By Jeff White (

CHARLOTTESVILLE — On the depth chart that was released Monday, he’s listed as a starting wide receiver. Whether Matt Snyder actually will be on the field for UVa’s first play from scrimmage Saturday night at Scott Stadium, it’s too early to say. The Cavaliers’ other options at wideout include Jared Green, Kris Burd, Javaris Brown and Tim Smith.

Either way, though, Snyder has made himself a great story. The 6-4, 205-pound redshirt sophomore is a walk-on in a football program that doesn’t hesitate to put non-scholarship players in prominent roles. Jon Copper, Josh Zidenberg, Staton Jobe and Byron Glaspy, among others, will attest to that.

“Virginia gave me a chance when no one else would,” Snyder said on a teleconference this morning. “I was very [grateful] for that chance, and to this day they’ve treated walk-ons and myself phenomenally. If you work hard as a walk-on, you can do things, and it’s an equal-opportunity team. Virginia treats walk-ons just like scholarship players, and it’s great.”

As a senior at Deep Run High in western Henrico County, Snyder caught 65 passes for 1,009 yards and was named to the all-Central Region team. Division I-A schools weren’t impressed.

Nor, for that matter, were Division I-AA schools, including the University of Richmond, whose assistants then included Latrell Scott, now Snyder’s position coach at UVa.

“It feels good to say it now,” Snyder said. “It didn’t feel so good back then, but no, I had no scholarship offers. D-I-AA wouldn’t even let me walk on. Like I said, I’m so [grateful] to Virginia for giving me this opportunity. Like any walk-on, I came here with a little bit of a chip on my shoulder, trying to prove to people that I could actually play. That’s been a little bit of motivation.”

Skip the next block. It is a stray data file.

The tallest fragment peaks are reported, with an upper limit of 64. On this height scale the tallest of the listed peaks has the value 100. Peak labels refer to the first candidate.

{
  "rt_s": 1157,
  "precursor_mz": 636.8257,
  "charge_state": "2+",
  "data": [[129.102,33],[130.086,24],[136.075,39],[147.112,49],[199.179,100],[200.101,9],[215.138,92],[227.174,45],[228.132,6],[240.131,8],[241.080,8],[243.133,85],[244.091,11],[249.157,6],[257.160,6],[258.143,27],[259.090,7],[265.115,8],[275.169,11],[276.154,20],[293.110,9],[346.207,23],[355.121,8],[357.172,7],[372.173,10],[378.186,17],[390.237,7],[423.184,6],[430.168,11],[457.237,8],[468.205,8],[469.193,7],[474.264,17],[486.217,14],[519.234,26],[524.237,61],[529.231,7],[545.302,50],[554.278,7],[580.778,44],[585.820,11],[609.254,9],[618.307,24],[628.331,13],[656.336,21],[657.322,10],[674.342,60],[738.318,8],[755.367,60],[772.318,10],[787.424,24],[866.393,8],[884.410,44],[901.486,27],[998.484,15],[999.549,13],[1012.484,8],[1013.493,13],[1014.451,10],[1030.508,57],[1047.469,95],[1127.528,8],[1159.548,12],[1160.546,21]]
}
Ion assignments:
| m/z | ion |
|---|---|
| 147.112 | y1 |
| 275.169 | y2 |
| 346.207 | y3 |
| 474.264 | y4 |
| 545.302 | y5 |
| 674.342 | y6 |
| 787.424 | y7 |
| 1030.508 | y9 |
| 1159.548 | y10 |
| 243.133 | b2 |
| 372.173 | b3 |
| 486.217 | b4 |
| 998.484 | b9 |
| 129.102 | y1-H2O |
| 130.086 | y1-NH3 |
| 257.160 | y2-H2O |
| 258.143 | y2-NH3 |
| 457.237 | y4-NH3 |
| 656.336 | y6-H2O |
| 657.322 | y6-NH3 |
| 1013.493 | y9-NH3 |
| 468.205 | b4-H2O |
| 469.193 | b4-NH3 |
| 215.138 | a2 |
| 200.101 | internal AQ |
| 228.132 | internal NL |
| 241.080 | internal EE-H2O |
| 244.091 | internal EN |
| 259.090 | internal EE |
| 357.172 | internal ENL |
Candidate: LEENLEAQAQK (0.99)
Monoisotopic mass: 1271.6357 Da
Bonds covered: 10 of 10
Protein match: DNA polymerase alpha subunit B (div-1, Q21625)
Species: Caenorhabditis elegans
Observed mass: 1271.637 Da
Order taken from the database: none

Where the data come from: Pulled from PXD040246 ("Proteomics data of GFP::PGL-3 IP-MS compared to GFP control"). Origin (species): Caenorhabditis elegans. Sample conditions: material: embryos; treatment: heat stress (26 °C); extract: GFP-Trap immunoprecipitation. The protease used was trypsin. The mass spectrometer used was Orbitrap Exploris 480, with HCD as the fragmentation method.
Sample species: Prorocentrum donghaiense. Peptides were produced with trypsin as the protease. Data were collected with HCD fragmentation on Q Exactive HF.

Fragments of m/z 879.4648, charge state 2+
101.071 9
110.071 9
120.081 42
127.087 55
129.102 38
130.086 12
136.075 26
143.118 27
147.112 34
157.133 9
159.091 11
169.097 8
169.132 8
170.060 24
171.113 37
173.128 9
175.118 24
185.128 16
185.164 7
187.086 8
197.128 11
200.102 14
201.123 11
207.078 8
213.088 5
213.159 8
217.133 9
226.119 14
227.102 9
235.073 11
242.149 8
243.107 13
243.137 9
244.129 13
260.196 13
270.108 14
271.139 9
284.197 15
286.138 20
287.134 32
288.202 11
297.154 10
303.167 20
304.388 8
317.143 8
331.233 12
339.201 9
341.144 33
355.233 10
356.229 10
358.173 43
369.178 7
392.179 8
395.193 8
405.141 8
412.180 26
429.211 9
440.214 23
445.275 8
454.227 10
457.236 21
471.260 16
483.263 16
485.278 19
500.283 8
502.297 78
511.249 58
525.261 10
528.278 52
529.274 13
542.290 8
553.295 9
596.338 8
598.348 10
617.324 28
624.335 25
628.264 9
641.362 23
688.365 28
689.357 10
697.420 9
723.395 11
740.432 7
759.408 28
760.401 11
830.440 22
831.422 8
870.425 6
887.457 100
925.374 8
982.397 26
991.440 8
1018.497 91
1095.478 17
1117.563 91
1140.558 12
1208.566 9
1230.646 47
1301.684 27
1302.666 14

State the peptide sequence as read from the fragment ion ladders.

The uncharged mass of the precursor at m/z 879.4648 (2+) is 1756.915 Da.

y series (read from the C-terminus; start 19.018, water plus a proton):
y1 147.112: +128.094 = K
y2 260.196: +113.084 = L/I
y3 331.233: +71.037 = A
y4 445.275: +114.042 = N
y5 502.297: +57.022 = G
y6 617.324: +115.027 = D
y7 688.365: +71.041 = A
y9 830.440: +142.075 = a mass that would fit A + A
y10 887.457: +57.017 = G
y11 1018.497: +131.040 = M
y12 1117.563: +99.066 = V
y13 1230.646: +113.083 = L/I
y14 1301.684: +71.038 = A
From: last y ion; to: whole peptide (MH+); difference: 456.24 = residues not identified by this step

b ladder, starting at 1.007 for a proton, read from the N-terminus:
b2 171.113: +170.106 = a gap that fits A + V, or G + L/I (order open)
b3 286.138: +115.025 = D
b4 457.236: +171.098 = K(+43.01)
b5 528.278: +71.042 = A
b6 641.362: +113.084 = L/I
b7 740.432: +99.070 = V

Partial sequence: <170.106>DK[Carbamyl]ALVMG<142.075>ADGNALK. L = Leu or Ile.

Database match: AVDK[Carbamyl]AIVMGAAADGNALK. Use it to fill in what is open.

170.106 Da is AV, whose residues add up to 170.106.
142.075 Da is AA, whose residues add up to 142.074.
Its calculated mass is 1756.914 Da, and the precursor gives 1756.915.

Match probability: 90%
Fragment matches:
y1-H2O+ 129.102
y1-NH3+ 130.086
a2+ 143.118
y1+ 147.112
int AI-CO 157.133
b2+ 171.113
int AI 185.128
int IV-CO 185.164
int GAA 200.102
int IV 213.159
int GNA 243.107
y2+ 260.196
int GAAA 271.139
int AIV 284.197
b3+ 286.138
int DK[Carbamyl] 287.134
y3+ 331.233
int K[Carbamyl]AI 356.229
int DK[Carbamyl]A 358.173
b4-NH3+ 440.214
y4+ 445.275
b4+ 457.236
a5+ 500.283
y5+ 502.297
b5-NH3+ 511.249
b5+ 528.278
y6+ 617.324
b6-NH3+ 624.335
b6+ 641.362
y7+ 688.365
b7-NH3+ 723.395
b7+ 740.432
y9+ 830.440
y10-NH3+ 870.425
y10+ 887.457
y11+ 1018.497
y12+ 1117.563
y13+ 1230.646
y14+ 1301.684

Consider Al Groh convinced.

“He’s done an excellent job in every area,” Groh said this afternoon. “He really epitomizes the attitude that real football players have.”

Snyder, 20, has good size and good hands, and that was true when he played at Deep Run, too. But he wasn’t a burner on the field, and that scared away college coaches.

“People were recruiting speed, and they didn’t think I had that,” he said. “I’m still not sure I do, but again I’m so just happy Virginia gave me the opportunity.”

Until a reporter informed him this morning, Snyder didn’t realize he’d been listed as a starter on the depth chart for the William and Mary game. He’s taking nothing for granted.

“Like I said, until Saturday, nothing’s certain,” Snyder said. “If I get in the game Saturday I’ll be very pleased and feel very blessed. If not, I’ll keep working and go from there.”

Look for him on special teams, as well as receiver. Snyder raves about the job that new special-teams coordinator Ron Prince has done since returning to UVa this year.

“We’re all very excited to get out there and show kind of a new side of the Cavaliers,” Snyder said. “No one really knows us for special teams, but we’re really excited to get out there and kind of flip the script.”

UVa’s roster includes two Snyders. The brother most likely to contribute this season is the one who’s not on scholarship. Jake Snyder is a first-year defensive end who’s expected to redshirt.

That’s what Matt did in 2007, and he didn’t get into any games last season, either. Nearly three years have passed, then, since he last played in front of fans at something other than a spring game. Saturday night figures to be an emotional time for him.

“I grew up going to Virginia games with my parents and with my brothers,” Snyder said. “I was in the stands like, ‘Wow,’ and looking at those guys running out the tunnel. I didn’t really dream about it then, but it was always like a dream of mine, I guess.

“Not even really a goal, but a dream. Through the whole recruiting process, I wasn’t getting recruited by anybody, I was just confused a little bit. And [then-UVa assistant] Mike Groh really came in and gave me that opportunity. He reached out when no one else really was.

“I had to think about it for a minute. But you read all these stories about walk-ons becoming starters, whether it’s at Virginia or any school, and that’s motivation for any kid that doesn’t really get any scholarships offers or get many looks at the collegiate level. I did think about those guys: Copper, Josh Zidenberg, Byron. I owe a lot to those guys, and I owe a lot to Virginia.”


Print Friendly Version